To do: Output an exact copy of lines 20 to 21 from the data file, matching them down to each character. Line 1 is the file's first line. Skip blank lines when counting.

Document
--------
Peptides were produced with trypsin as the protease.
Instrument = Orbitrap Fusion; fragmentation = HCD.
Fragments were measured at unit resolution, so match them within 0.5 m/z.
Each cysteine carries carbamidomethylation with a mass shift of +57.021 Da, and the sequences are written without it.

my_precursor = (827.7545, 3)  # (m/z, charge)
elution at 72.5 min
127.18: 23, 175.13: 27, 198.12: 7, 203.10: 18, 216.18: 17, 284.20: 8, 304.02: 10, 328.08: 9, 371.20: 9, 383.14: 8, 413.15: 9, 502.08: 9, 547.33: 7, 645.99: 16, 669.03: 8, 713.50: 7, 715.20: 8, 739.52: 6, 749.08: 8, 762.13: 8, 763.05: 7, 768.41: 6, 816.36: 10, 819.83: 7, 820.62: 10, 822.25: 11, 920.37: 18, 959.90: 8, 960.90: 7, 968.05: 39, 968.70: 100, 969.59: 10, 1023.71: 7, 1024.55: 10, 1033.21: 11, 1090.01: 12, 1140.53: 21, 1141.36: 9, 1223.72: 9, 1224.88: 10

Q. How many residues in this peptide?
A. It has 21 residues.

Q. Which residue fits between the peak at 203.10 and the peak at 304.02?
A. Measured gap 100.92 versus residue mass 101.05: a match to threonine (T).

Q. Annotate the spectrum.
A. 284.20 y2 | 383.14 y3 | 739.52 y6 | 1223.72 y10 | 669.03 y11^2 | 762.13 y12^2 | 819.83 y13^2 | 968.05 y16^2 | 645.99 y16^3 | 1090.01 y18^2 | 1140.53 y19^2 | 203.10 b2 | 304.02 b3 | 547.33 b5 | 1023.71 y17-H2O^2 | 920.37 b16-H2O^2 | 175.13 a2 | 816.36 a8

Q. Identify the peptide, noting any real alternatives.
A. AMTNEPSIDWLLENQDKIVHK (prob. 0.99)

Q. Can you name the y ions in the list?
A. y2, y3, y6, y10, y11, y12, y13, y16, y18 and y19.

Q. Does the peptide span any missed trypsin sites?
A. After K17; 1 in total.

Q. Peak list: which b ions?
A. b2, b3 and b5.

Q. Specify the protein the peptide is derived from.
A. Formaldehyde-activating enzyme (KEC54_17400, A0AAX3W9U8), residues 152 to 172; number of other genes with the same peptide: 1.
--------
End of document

Q. Peak list: which b ions?
A. b2, b3 and b5.